His solution was to resurrect Ripley - and consequently the series - 200 years later by DNA cloning.
"It's amazing," declares one of the scientists aboard the medical research vessel, the USM Auriga. "She's operating at complete adult capacity." Ripley, played for the fourth time by Sigourney Weaver, is tougher, more forceful and more blunt-spoken than ever in this visceral, at times eerily sensual, thriller permeated by a dark, creepy, menacing atmosphere. With the screenplay in place, the next crucial step was finding the right director. The first two Alien movies were made by filmmakers Ridley Scott and James Cameron, who each had just one feature to their credit at the time, and the third was directed by a newcomer to features, David Fincher. As the quest for the director of Alien Resurrection continued, the only really established film-maker mentioned was David Cronenberg, who would have been a fascinating choice given his likely rapport with the subject matter and visual style.
The most publicised courting was that of Trainspotting director Danny Boyle (who eventually passed in favour of making A Life Less Ordinary), and rising action movie directors Marco Brambilla, Anthony Waller and Paul Anderson were all considered before the producers adventurously offered the job to Jean-Pierre Jeunet, the French film-maker who had, with Marc Caro, co-directed the visually remarkable Delicatessen and The City Of Lost Children. Not only had he not directed a feature without the collaboration of Caro, Jeunet had never worked on a Hollywood movie or on any film with a budget remotely close to the estimated cost of the Alien Resurrection - between $80 and $100 million. And Jeunet did not even speak English when he was offered the picture.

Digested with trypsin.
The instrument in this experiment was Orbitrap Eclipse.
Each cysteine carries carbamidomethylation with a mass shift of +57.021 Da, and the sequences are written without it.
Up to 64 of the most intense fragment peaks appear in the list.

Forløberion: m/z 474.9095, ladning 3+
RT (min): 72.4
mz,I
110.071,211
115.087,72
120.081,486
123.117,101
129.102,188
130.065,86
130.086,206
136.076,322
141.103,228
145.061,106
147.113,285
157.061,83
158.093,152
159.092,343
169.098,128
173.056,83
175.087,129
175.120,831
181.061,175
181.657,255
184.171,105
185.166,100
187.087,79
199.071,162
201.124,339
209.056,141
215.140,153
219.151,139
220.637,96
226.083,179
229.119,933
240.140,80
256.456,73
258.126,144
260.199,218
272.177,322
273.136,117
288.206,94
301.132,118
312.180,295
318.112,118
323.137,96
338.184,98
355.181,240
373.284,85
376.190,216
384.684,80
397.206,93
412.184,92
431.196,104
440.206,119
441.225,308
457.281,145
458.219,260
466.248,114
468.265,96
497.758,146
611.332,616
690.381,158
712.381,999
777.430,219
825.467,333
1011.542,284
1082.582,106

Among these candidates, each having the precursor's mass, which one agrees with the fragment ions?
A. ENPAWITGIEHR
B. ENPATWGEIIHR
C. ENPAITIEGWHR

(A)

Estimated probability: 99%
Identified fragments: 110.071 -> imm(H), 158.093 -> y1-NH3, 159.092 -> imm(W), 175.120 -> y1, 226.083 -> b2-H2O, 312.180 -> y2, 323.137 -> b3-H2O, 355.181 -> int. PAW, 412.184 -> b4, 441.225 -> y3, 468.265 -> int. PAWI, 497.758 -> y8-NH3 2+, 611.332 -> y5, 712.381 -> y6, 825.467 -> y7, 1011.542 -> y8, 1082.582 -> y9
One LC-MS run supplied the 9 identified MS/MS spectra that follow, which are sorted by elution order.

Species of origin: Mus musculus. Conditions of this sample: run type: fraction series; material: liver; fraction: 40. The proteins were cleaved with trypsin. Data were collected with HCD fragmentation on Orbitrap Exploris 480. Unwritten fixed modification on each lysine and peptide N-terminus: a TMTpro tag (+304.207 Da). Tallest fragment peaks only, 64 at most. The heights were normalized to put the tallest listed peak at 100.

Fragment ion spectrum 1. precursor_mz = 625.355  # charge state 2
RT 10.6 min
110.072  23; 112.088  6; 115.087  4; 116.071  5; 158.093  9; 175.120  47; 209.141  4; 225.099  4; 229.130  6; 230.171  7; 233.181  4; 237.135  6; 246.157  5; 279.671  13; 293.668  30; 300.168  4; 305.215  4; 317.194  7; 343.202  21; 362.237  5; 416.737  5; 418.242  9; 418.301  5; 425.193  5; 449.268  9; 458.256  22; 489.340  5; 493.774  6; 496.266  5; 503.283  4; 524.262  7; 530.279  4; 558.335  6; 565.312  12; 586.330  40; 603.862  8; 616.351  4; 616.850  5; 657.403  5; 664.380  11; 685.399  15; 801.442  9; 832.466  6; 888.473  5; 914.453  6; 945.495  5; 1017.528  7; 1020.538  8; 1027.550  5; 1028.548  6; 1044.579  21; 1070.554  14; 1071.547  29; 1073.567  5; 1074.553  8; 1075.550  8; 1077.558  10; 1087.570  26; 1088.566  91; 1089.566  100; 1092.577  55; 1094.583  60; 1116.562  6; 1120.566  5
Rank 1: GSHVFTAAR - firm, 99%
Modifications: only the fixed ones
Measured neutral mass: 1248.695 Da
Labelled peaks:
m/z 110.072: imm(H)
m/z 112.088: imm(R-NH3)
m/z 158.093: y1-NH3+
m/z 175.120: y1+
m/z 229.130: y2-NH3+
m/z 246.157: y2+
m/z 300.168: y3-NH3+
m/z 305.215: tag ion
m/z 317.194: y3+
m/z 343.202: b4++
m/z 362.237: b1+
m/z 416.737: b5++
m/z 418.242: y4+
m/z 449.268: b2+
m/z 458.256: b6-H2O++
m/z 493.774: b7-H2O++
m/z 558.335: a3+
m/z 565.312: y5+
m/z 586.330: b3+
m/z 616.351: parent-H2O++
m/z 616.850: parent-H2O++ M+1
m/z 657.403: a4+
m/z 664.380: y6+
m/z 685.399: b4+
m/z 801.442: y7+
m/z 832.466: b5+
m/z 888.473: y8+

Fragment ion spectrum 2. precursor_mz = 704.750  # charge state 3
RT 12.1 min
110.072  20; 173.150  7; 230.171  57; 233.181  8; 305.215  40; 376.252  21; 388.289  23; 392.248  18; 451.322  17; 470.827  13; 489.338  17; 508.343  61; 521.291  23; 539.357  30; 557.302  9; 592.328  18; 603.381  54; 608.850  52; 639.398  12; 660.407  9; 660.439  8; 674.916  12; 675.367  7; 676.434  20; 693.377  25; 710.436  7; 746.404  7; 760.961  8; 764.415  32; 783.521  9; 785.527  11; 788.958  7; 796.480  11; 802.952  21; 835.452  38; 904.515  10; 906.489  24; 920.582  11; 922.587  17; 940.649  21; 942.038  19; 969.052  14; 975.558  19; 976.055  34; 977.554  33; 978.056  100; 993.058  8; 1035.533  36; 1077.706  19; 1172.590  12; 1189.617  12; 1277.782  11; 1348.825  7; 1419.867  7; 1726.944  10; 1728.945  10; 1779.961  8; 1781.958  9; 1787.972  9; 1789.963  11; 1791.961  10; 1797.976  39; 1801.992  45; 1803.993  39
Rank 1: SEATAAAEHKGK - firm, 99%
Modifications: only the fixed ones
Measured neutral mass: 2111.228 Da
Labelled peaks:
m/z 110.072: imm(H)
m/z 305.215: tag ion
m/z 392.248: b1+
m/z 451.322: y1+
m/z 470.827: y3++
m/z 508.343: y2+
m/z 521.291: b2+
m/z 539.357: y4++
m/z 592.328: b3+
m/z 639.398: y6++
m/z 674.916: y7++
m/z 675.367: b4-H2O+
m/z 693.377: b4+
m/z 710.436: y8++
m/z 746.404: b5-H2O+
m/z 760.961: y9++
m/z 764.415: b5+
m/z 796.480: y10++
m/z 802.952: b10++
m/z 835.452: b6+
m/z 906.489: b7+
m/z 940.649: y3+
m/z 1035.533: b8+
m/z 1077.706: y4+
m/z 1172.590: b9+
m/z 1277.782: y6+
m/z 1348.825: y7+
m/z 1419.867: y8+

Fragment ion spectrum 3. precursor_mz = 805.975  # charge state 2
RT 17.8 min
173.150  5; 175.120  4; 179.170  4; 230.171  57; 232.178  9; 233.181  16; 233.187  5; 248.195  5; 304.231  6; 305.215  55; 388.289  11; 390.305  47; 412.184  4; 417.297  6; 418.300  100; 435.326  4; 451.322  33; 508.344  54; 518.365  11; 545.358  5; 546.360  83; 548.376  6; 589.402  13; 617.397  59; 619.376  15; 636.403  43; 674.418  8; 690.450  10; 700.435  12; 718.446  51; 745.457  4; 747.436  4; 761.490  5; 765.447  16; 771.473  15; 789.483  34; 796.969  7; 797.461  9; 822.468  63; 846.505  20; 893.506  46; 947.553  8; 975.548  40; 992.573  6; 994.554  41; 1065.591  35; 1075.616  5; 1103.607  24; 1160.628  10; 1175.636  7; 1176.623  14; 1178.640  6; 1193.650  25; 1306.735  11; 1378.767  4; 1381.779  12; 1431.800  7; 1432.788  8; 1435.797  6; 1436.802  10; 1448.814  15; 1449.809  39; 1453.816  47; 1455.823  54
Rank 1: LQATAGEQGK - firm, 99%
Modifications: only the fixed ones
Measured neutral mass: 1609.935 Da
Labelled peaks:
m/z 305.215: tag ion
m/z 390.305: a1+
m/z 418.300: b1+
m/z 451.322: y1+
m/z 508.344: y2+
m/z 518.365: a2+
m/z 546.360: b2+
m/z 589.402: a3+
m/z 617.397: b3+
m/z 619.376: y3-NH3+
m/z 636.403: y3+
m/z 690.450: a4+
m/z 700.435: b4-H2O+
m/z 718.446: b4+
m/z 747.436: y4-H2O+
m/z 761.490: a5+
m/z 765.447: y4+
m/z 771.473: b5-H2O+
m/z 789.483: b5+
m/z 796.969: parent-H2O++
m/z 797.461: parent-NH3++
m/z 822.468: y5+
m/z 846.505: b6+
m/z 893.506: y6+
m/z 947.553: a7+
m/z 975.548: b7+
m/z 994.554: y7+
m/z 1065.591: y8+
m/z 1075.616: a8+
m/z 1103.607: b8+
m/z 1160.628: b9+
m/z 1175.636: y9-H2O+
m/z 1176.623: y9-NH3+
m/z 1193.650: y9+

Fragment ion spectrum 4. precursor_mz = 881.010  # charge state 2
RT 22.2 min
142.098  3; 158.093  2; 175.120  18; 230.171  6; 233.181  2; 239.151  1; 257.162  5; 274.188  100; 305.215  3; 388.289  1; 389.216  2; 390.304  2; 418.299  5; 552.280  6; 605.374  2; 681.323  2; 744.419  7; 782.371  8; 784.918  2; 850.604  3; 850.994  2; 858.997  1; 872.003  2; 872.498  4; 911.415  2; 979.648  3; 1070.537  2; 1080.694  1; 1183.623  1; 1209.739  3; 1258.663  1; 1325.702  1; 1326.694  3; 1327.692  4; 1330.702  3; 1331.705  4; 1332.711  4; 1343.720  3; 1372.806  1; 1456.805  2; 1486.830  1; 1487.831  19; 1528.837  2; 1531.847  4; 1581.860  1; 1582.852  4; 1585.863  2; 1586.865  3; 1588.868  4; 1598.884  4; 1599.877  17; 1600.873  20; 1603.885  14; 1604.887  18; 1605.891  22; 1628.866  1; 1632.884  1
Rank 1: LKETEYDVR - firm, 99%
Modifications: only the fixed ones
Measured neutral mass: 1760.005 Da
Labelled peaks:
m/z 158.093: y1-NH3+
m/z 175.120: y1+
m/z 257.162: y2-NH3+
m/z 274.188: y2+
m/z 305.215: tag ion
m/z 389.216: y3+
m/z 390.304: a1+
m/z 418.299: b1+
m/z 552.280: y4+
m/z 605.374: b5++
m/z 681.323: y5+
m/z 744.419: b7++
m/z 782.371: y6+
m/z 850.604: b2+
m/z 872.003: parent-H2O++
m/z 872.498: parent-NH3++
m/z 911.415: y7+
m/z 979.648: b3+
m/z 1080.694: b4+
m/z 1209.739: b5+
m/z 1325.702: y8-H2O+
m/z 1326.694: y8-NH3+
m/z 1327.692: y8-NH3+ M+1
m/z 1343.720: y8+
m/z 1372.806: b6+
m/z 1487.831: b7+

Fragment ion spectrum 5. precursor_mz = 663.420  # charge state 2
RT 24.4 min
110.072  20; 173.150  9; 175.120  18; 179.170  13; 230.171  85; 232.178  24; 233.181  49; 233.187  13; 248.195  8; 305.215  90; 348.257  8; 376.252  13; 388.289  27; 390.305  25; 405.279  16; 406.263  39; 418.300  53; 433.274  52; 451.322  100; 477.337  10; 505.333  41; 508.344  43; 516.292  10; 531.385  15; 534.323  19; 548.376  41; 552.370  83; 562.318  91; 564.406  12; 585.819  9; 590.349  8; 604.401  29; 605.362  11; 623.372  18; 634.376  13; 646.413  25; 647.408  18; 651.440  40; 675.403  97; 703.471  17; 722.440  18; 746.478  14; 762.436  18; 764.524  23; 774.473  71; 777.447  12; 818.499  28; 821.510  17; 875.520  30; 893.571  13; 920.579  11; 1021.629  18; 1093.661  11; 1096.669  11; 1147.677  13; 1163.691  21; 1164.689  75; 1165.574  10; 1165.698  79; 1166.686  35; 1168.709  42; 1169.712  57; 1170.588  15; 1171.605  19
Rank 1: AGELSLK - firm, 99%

A year later, he speaks English quite fluently but with occasional lapses, as he sits in a London hotel room reflecting on his adventures in Hollywood. "For me, I've seen a lot of American films with my ice cream on a Saturday night, but I didn't expect to do a film in Hollywood," he says. "Except one time, when I visited the set of Steven Spielberg's film, Hook, and at one point I was all alone on this huge, empty set and I remember feeling that I'm going to make a film in Hollywood one day. "It was a very strange feeling, and then when I read the script for Alien I thought, `This is the time'. I thought it would be ideal for me because it was so close to my own films - although less comics, less cartoon, and with a little more budget, of course!"